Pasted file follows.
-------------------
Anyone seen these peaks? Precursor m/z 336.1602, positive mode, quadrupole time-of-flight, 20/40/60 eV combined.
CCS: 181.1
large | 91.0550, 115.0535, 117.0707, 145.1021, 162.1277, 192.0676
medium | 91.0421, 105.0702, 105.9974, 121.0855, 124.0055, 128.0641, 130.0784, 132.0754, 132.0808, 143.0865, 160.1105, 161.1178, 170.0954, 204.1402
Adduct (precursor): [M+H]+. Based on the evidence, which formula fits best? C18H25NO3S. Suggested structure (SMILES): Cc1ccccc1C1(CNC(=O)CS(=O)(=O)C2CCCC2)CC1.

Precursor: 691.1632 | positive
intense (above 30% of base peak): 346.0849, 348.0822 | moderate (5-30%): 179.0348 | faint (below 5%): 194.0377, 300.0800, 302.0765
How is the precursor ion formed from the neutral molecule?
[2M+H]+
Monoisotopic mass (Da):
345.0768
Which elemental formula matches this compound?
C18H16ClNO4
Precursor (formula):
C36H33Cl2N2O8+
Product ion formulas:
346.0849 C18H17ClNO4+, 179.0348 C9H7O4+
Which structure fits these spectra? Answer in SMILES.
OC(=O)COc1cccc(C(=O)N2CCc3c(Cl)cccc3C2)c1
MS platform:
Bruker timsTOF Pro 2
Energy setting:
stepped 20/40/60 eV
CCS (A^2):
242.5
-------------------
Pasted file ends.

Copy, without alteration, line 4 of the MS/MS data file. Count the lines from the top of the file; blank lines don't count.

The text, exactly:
medium | 91.0421, 105.0702, 105.9974, 121.0855, 124.0055, 128.0641, 130.0784, 132.0754, 132.0808, 143.0865, 160.1105, 161.1178, 170.0954, 204.1402